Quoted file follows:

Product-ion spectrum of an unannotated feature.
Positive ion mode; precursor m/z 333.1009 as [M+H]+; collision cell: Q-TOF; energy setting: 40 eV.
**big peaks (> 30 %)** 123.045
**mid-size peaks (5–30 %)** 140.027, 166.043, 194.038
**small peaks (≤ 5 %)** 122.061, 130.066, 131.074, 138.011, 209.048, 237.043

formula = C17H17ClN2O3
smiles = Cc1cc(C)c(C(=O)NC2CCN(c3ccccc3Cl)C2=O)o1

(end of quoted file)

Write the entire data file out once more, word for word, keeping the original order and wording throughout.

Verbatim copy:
Product-ion spectrum of an unannotated feature.
Positive ion mode; precursor m/z 333.1009 as [M+H]+; collision cell: Q-TOF; energy setting: 40 eV.
**big peaks (> 30 %)** 123.045
**mid-size peaks (5–30 %)** 140.027, 166.043, 194.038
**small peaks (≤ 5 %)** 122.061, 130.066, 131.074, 138.011, 209.048, 237.043

formula = C17H17ClN2O3
smiles = Cc1cc(C)c(C(=O)NC2CCN(c3ccccc3Cl)C2=O)o1